Usually the best way to retain customers is to drive your value proposition so deep, it aligns with their core interests. But if a customer is just not as vested as you are, is there any hope left for your lead generator?

This speaks to a reality that not all customers can really bring themselves to care about an issue as much as you’d like them too. For example, you can’t expect them to recognize the value of advertising if they’re not that eager to experience results (good or bad). A company that’s comfortable with less than spotless bathroom mirrors isn’t going to be all that impressed by your janitorial expertise.

What you need to do is to find ways to compensate for their lack of interest. It’s not always good to make them care about something that’s not at the top of their company agenda. You could get the enthusiasm of your first contact but everyone else who buys in would still rather have you get it over and done with. (And no, just because they don’t say it to your face doesn’t mean the sentiment isn’t there.)

  • Start as an example – First, make sure your brand lives up to its marketing image. If you’re going to care about something more than your prospect, you’ve got to be at a level that holds you as accountable as you are authoritative.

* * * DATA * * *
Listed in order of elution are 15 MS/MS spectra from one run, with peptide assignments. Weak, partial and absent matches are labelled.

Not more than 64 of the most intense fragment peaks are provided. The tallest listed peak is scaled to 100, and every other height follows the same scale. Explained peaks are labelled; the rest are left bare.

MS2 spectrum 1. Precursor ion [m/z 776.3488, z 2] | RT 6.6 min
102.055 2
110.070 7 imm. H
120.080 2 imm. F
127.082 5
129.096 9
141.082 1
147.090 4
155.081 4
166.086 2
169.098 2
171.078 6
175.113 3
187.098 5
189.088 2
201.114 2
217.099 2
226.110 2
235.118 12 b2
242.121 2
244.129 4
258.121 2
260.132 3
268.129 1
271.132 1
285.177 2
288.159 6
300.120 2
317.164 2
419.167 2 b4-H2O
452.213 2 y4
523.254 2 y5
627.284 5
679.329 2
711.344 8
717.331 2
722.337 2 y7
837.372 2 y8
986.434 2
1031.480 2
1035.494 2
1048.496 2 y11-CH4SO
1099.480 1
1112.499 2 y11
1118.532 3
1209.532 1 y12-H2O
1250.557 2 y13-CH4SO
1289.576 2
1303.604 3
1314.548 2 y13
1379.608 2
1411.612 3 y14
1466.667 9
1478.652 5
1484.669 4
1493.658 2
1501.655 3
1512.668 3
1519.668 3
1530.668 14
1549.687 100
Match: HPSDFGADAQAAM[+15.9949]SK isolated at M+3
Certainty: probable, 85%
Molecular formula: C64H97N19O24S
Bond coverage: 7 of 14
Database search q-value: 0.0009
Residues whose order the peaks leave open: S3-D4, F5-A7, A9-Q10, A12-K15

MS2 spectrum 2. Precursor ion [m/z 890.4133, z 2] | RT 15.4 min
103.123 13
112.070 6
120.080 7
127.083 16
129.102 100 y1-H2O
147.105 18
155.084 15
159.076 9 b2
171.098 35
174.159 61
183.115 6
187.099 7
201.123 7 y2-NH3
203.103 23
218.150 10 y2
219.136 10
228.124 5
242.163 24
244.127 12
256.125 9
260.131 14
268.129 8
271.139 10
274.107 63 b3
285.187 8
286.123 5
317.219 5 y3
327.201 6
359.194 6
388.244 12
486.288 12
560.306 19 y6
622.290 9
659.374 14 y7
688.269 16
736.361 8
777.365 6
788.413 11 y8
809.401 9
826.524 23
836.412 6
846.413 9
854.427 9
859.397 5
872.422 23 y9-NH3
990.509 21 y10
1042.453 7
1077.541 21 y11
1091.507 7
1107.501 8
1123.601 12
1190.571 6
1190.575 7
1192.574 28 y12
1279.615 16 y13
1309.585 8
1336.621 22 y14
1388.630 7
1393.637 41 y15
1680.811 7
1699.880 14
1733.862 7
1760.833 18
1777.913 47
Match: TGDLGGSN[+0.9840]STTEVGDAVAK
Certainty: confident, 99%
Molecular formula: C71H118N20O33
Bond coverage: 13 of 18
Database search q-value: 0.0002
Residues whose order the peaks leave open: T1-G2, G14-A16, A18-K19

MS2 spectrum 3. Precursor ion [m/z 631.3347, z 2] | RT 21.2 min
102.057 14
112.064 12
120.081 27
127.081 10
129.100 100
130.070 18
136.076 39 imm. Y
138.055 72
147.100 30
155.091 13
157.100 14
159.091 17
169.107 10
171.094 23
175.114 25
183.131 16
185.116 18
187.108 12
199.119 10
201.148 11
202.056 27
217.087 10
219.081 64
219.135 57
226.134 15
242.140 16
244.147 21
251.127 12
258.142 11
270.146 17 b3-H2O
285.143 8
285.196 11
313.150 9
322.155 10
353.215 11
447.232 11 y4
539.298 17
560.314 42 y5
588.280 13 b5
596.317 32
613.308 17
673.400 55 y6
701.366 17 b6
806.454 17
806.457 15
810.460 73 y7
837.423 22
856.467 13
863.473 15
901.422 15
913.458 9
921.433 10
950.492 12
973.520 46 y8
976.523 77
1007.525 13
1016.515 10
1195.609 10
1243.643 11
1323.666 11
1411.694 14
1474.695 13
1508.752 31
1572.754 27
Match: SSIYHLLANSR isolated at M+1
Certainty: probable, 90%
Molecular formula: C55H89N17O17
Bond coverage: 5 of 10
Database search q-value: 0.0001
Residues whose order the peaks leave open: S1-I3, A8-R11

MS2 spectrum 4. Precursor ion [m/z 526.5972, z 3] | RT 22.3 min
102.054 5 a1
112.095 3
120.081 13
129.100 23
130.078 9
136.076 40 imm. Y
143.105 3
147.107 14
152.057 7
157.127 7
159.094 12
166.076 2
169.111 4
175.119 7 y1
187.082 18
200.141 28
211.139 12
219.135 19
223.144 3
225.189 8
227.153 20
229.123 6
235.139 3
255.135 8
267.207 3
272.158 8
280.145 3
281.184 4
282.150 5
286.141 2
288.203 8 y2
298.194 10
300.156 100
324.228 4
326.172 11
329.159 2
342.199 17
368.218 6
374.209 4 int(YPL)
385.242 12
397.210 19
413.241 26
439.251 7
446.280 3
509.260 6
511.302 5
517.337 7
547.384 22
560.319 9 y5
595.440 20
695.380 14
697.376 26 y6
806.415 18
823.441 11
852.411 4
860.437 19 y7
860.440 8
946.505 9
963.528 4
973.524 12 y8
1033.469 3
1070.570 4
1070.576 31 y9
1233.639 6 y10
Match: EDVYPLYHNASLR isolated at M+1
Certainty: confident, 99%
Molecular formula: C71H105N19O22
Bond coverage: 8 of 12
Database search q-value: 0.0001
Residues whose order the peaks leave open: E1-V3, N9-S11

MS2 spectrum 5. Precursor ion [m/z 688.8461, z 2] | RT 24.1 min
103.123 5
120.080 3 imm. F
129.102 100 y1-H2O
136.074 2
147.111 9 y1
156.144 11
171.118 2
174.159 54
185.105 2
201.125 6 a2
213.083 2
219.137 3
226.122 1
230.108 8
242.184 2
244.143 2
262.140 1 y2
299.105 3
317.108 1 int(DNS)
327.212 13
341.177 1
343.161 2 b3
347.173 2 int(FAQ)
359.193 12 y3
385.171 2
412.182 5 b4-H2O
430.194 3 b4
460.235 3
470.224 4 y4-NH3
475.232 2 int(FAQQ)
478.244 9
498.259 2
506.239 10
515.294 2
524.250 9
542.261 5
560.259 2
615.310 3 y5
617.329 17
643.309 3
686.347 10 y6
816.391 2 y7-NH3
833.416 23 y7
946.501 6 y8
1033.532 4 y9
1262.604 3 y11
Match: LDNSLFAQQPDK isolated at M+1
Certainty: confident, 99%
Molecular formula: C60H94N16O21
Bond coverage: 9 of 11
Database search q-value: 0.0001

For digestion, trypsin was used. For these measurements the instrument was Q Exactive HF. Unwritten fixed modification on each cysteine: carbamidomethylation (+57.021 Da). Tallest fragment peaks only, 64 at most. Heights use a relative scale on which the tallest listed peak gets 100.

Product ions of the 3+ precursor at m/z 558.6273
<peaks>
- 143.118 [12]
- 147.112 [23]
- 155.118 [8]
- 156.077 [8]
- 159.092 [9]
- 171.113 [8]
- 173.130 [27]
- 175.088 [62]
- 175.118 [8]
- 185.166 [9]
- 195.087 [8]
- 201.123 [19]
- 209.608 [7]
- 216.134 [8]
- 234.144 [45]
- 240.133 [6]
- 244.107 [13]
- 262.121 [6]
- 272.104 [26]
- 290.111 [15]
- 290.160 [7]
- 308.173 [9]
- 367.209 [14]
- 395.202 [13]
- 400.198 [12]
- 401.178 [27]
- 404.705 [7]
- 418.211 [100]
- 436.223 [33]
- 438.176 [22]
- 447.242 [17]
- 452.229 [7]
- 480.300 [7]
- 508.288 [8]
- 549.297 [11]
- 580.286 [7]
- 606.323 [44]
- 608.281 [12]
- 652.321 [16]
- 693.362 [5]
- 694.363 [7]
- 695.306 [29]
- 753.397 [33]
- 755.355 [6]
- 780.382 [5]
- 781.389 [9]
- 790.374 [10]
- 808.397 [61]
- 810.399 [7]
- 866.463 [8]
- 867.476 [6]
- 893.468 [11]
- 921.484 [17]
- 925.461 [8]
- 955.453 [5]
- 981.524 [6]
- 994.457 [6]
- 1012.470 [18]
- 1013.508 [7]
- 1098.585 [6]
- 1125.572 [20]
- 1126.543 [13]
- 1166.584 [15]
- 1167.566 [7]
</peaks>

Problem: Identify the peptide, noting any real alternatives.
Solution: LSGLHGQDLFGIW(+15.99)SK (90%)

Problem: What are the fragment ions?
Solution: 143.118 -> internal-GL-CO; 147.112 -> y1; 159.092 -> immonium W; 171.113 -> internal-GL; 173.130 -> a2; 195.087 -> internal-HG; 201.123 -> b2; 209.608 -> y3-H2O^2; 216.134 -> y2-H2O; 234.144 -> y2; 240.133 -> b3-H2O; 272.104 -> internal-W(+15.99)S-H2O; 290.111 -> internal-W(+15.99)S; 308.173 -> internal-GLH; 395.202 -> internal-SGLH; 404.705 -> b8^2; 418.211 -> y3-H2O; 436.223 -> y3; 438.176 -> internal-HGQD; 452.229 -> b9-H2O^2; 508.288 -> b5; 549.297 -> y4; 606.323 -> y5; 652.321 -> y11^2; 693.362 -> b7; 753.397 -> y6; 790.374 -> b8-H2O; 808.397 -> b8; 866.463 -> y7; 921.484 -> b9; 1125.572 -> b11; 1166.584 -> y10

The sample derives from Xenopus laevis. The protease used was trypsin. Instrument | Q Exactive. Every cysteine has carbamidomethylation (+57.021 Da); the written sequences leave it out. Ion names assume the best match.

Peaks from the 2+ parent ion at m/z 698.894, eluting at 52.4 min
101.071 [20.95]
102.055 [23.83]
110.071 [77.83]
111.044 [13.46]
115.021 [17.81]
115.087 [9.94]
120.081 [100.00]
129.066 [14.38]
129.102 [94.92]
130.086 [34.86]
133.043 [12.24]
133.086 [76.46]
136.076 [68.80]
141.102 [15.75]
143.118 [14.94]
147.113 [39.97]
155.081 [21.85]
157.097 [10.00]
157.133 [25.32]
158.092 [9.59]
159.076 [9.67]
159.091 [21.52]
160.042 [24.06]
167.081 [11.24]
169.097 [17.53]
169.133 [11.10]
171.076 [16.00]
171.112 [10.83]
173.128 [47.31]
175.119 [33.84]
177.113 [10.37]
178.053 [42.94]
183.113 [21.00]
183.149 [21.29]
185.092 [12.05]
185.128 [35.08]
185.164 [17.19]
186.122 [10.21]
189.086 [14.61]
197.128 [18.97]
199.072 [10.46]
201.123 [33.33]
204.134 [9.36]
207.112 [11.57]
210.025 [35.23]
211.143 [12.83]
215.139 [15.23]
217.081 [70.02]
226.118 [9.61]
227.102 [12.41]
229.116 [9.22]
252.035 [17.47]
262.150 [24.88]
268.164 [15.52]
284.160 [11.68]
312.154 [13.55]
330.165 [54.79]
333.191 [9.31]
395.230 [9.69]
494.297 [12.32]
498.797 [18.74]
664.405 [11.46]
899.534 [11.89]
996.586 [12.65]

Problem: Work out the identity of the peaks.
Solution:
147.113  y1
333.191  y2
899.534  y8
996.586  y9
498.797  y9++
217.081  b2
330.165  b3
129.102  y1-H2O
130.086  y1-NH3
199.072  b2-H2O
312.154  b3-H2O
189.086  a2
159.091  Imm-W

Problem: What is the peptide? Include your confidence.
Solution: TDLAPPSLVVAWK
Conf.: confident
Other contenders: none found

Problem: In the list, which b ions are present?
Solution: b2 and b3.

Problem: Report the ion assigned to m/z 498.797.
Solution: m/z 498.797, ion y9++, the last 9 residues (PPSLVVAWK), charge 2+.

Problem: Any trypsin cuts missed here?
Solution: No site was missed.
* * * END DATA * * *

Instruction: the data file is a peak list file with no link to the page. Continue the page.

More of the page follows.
• Ask about what they do care about – The problem addressed by your value proposition may not be the same problem that’s at the top of their priority. However, knowing what is at the top helps lay out what middle ground you can establish. How can you tie it in with your offer?
  • Always remember your job – Remember, product or service, you are essentially offering them your job. Said job is meant to fill a need and if you forget that and fail to manage expectations, they’re going to their job of not doing business with you again.
  • About managing expectations – Expectations need to be controlled if you really don’t want to be held up to achieve unrealistic objectives. Remember, the more promises you make, the more you’ll have to keep so don’t ever oversell.

Think of it like buying a toothbrush. You don’t want the cashier at the grocery store lecturing you about dental hygiene. You just want something to brush your teeth with. The problem, to you, isn’t as big as your other problems. So instead of trying to get you to care, a good cashier would find something else to keep you coming back. It’s not that entirely different in a B2B sales process.